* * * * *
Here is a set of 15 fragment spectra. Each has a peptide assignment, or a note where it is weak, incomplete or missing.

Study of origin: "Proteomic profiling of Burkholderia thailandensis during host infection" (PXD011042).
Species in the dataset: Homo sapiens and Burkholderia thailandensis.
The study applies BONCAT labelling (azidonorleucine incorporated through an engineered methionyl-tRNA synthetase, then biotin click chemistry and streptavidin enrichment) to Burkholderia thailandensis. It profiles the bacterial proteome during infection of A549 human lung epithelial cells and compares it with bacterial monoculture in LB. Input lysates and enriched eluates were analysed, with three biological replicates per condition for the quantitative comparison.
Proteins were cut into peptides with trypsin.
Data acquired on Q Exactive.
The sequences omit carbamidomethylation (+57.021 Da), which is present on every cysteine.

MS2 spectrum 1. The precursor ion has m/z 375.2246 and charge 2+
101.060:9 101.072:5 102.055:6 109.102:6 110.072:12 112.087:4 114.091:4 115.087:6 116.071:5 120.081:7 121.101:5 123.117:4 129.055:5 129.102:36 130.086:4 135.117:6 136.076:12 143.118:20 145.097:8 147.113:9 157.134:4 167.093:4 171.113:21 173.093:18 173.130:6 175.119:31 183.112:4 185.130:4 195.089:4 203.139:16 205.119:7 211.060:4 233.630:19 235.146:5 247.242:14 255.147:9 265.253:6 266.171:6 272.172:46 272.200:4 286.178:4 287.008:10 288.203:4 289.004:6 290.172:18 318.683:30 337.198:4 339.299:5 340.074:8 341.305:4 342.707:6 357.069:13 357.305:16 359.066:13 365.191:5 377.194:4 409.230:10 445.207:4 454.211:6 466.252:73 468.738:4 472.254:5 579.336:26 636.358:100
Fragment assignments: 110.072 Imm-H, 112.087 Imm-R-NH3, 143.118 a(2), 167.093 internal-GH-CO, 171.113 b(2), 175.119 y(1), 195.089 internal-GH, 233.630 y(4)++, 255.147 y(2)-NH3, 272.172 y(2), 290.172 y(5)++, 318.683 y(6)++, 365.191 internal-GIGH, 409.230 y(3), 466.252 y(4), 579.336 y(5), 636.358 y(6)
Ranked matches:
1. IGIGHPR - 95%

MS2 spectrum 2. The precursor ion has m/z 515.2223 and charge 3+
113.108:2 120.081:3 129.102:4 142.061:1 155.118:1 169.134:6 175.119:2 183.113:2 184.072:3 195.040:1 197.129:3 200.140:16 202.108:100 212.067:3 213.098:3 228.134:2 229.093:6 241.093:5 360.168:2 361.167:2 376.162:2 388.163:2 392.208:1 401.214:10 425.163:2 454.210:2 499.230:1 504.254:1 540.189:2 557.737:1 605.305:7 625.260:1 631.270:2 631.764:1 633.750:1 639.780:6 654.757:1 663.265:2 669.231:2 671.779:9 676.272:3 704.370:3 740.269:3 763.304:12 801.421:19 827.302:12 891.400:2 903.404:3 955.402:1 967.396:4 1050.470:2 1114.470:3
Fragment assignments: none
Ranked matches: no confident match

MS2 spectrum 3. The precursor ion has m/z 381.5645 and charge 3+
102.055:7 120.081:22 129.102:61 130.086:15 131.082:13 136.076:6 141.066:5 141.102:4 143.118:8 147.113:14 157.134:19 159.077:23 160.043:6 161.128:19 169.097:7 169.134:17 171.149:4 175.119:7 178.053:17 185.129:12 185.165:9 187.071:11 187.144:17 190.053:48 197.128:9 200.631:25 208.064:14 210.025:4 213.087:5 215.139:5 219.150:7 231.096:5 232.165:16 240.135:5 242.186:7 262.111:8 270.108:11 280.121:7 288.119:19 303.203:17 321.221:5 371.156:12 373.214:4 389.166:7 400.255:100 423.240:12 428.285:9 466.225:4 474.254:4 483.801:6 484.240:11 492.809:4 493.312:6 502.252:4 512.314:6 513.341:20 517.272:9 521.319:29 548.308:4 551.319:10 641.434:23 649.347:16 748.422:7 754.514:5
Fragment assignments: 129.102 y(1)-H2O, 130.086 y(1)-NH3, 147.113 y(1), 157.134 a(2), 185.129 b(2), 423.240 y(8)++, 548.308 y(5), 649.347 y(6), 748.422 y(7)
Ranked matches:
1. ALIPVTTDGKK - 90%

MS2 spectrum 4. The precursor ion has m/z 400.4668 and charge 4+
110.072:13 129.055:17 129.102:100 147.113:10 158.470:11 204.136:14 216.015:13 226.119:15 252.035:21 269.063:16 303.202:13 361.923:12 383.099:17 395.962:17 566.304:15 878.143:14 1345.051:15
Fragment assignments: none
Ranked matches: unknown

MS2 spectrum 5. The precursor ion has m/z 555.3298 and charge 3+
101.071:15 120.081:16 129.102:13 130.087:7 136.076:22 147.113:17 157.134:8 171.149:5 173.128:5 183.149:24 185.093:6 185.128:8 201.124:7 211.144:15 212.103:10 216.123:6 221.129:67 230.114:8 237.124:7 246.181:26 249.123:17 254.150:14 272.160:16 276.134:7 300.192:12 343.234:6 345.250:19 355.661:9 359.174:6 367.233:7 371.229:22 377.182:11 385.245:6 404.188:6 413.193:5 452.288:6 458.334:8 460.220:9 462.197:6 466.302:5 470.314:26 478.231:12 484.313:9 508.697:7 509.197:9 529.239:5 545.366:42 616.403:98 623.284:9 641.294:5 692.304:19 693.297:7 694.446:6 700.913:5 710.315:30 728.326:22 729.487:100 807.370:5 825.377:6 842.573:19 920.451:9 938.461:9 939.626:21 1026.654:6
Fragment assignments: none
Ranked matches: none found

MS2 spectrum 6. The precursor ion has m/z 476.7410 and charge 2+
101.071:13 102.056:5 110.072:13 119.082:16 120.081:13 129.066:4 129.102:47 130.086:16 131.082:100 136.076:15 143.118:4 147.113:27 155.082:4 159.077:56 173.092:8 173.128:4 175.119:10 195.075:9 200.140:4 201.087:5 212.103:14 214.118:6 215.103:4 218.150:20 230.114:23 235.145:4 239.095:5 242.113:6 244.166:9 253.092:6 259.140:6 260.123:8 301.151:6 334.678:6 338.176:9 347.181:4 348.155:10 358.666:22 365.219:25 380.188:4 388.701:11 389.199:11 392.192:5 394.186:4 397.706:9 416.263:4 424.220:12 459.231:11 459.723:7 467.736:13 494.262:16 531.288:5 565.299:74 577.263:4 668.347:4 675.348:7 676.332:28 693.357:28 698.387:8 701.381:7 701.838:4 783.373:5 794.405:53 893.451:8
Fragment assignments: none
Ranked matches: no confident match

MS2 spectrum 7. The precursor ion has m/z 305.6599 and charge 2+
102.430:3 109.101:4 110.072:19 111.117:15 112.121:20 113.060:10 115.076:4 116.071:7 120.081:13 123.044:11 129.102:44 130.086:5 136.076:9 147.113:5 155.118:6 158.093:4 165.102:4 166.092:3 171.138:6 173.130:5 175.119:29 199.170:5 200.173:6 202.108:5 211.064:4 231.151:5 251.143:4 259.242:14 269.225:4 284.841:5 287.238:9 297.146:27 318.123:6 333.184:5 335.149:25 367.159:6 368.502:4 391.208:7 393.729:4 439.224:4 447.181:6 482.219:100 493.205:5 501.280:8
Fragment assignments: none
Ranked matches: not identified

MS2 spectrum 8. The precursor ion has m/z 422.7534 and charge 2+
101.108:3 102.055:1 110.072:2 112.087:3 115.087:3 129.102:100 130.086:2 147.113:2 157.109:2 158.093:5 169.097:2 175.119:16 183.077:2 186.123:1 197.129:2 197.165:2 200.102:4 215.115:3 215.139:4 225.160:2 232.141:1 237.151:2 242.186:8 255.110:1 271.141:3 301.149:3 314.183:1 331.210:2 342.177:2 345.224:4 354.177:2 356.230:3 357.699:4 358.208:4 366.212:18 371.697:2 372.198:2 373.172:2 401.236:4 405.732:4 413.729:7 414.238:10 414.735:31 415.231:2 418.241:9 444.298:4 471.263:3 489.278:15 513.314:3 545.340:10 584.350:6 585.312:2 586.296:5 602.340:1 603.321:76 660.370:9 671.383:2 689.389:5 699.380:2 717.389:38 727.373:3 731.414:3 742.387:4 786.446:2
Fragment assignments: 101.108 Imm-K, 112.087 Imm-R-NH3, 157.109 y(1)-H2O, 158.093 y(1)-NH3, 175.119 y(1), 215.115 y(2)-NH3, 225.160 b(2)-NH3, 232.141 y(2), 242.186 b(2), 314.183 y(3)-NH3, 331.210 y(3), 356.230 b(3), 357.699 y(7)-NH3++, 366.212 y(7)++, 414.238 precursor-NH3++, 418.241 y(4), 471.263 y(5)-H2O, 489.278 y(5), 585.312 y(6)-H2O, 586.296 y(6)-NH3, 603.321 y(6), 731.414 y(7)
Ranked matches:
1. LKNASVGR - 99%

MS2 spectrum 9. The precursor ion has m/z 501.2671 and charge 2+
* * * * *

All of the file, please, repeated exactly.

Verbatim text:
Here is a set of 15 fragment spectra. Each has a peptide assignment, or a note where it is weak, incomplete or missing.

Study of origin: "Proteomic profiling of Burkholderia thailandensis during host infection" (PXD011042).
Species in the dataset: Homo sapiens and Burkholderia thailandensis.
The study applies BONCAT labelling (azidonorleucine incorporated through an engineered methionyl-tRNA synthetase, then biotin click chemistry and streptavidin enrichment) to Burkholderia thailandensis. It profiles the bacterial proteome during infection of A549 human lung epithelial cells and compares it with bacterial monoculture in LB. Input lysates and enriched eluates were analysed, with three biological replicates per condition for the quantitative comparison.
Proteins were cut into peptides with trypsin.
Data acquired on Q Exactive.
The sequences omit carbamidomethylation (+57.021 Da), which is present on every cysteine.

MS2 spectrum 1. The precursor ion has m/z 375.2246 and charge 2+
101.060:9 101.072:5 102.055:6 109.102:6 110.072:12 112.087:4 114.091:4 115.087:6 116.071:5 120.081:7 121.101:5 123.117:4 129.055:5 129.102:36 130.086:4 135.117:6 136.076:12 143.118:20 145.097:8 147.113:9 157.134:4 167.093:4 171.113:21 173.093:18 173.130:6 175.119:31 183.112:4 185.130:4 195.089:4 203.139:16 205.119:7 211.060:4 233.630:19 235.146:5 247.242:14 255.147:9 265.253:6 266.171:6 272.172:46 272.200:4 286.178:4 287.008:10 288.203:4 289.004:6 290.172:18 318.683:30 337.198:4 339.299:5 340.074:8 341.305:4 342.707:6 357.069:13 357.305:16 359.066:13 365.191:5 377.194:4 409.230:10 445.207:4 454.211:6 466.252:73 468.738:4 472.254:5 579.336:26 636.358:100
Fragment assignments: 110.072 Imm-H, 112.087 Imm-R-NH3, 143.118 a(2), 167.093 internal-GH-CO, 171.113 b(2), 175.119 y(1), 195.089 internal-GH, 233.630 y(4)++, 255.147 y(2)-NH3, 272.172 y(2), 290.172 y(5)++, 318.683 y(6)++, 365.191 internal-GIGH, 409.230 y(3), 466.252 y(4), 579.336 y(5), 636.358 y(6)
Ranked matches:
1. IGIGHPR - 95%

MS2 spectrum 2. The precursor ion has m/z 515.2223 and charge 3+
113.108:2 120.081:3 129.102:4 142.061:1 155.118:1 169.134:6 175.119:2 183.113:2 184.072:3 195.040:1 197.129:3 200.140:16 202.108:100 212.067:3 213.098:3 228.134:2 229.093:6 241.093:5 360.168:2 361.167:2 376.162:2 388.163:2 392.208:1 401.214:10 425.163:2 454.210:2 499.230:1 504.254:1 540.189:2 557.737:1 605.305:7 625.260:1 631.270:2 631.764:1 633.750:1 639.780:6 654.757:1 663.265:2 669.231:2 671.779:9 676.272:3 704.370:3 740.269:3 763.304:12 801.421:19 827.302:12 891.400:2 903.404:3 955.402:1 967.396:4 1050.470:2 1114.470:3
Fragment assignments: none
Ranked matches: no confident match

MS2 spectrum 3. The precursor ion has m/z 381.5645 and charge 3+
102.055:7 120.081:22 129.102:61 130.086:15 131.082:13 136.076:6 141.066:5 141.102:4 143.118:8 147.113:14 157.134:19 159.077:23 160.043:6 161.128:19 169.097:7 169.134:17 171.149:4 175.119:7 178.053:17 185.129:12 185.165:9 187.071:11 187.144:17 190.053:48 197.128:9 200.631:25 208.064:14 210.025:4 213.087:5 215.139:5 219.150:7 231.096:5 232.165:16 240.135:5 242.186:7 262.111:8 270.108:11 280.121:7 288.119:19 303.203:17 321.221:5 371.156:12 373.214:4 389.166:7 400.255:100 423.240:12 428.285:9 466.225:4 474.254:4 483.801:6 484.240:11 492.809:4 493.312:6 502.252:4 512.314:6 513.341:20 517.272:9 521.319:29 548.308:4 551.319:10 641.434:23 649.347:16 748.422:7 754.514:5
Fragment assignments: 129.102 y(1)-H2O, 130.086 y(1)-NH3, 147.113 y(1), 157.134 a(2), 185.129 b(2), 423.240 y(8)++, 548.308 y(5), 649.347 y(6), 748.422 y(7)
Ranked matches:
1. ALIPVTTDGKK - 90%

MS2 spectrum 4. The precursor ion has m/z 400.4668 and charge 4+
110.072:13 129.055:17 129.102:100 147.113:10 158.470:11 204.136:14 216.015:13 226.119:15 252.035:21 269.063:16 303.202:13 361.923:12 383.099:17 395.962:17 566.304:15 878.143:14 1345.051:15
Fragment assignments: none
Ranked matches: unknown

MS2 spectrum 5. The precursor ion has m/z 555.3298 and charge 3+
101.071:15 120.081:16 129.102:13 130.087:7 136.076:22 147.113:17 157.134:8 171.149:5 173.128:5 183.149:24 185.093:6 185.128:8 201.124:7 211.144:15 212.103:10 216.123:6 221.129:67 230.114:8 237.124:7 246.181:26 249.123:17 254.150:14 272.160:16 276.134:7 300.192:12 343.234:6 345.250:19 355.661:9 359.174:6 367.233:7 371.229:22 377.182:11 385.245:6 404.188:6 413.193:5 452.288:6 458.334:8 460.220:9 462.197:6 466.302:5 470.314:26 478.231:12 484.313:9 508.697:7 509.197:9 529.239:5 545.366:42 616.403:98 623.284:9 641.294:5 692.304:19 693.297:7 694.446:6 700.913:5 710.315:30 728.326:22 729.487:100 807.370:5 825.377:6 842.573:19 920.451:9 938.461:9 939.626:21 1026.654:6
Fragment assignments: none
Ranked matches: none found

MS2 spectrum 6. The precursor ion has m/z 476.7410 and charge 2+
101.071:13 102.056:5 110.072:13 119.082:16 120.081:13 129.066:4 129.102:47 130.086:16 131.082:100 136.076:15 143.118:4 147.113:27 155.082:4 159.077:56 173.092:8 173.128:4 175.119:10 195.075:9 200.140:4 201.087:5 212.103:14 214.118:6 215.103:4 218.150:20 230.114:23 235.145:4 239.095:5 242.113:6 244.166:9 253.092:6 259.140:6 260.123:8 301.151:6 334.678:6 338.176:9 347.181:4 348.155:10 358.666:22 365.219:25 380.188:4 388.701:11 389.199:11 392.192:5 394.186:4 397.706:9 416.263:4 424.220:12 459.231:11 459.723:7 467.736:13 494.262:16 531.288:5 565.299:74 577.263:4 668.347:4 675.348:7 676.332:28 693.357:28 698.387:8 701.381:7 701.838:4 783.373:5 794.405:53 893.451:8
Fragment assignments: none
Ranked matches: no confident match

MS2 spectrum 7. The precursor ion has m/z 305.6599 and charge 2+
102.430:3 109.101:4 110.072:19 111.117:15 112.121:20 113.060:10 115.076:4 116.071:7 120.081:13 123.044:11 129.102:44 130.086:5 136.076:9 147.113:5 155.118:6 158.093:4 165.102:4 166.092:3 171.138:6 173.130:5 175.119:29 199.170:5 200.173:6 202.108:5 211.064:4 231.151:5 251.143:4 259.242:14 269.225:4 284.841:5 287.238:9 297.146:27 318.123:6 333.184:5 335.149:25 367.159:6 368.502:4 391.208:7 393.729:4 439.224:4 447.181:6 482.219:100 493.205:5 501.280:8
Fragment assignments: none
Ranked matches: not identified

MS2 spectrum 8. The precursor ion has m/z 422.7534 and charge 2+
101.108:3 102.055:1 110.072:2 112.087:3 115.087:3 129.102:100 130.086:2 147.113:2 157.109:2 158.093:5 169.097:2 175.119:16 183.077:2 186.123:1 197.129:2 197.165:2 200.102:4 215.115:3 215.139:4 225.160:2 232.141:1 237.151:2 242.186:8 255.110:1 271.141:3 301.149:3 314.183:1 331.210:2 342.177:2 345.224:4 354.177:2 356.230:3 357.699:4 358.208:4 366.212:18 371.697:2 372.198:2 373.172:2 401.236:4 405.732:4 413.729:7 414.238:10 414.735:31 415.231:2 418.241:9 444.298:4 471.263:3 489.278:15 513.314:3 545.340:10 584.350:6 585.312:2 586.296:5 602.340:1 603.321:76 660.370:9 671.383:2 689.389:5 699.380:2 717.389:38 727.373:3 731.414:3 742.387:4 786.446:2
Fragment assignments: 101.108 Imm-K, 112.087 Imm-R-NH3, 157.109 y(1)-H2O, 158.093 y(1)-NH3, 175.119 y(1), 215.115 y(2)-NH3, 225.160 b(2)-NH3, 232.141 y(2), 242.186 b(2), 314.183 y(3)-NH3, 331.210 y(3), 356.230 b(3), 357.699 y(7)-NH3++, 366.212 y(7)++, 414.238 precursor-NH3++, 418.241 y(4), 471.263 y(5)-H2O, 489.278 y(5), 585.312 y(6)-H2O, 586.296 y(6)-NH3, 603.321 y(6), 731.414 y(7)
Ranked matches:
1. LKNASVGR - 99%

MS2 spectrum 9. The precursor ion has m/z 501.2671 and charge 2+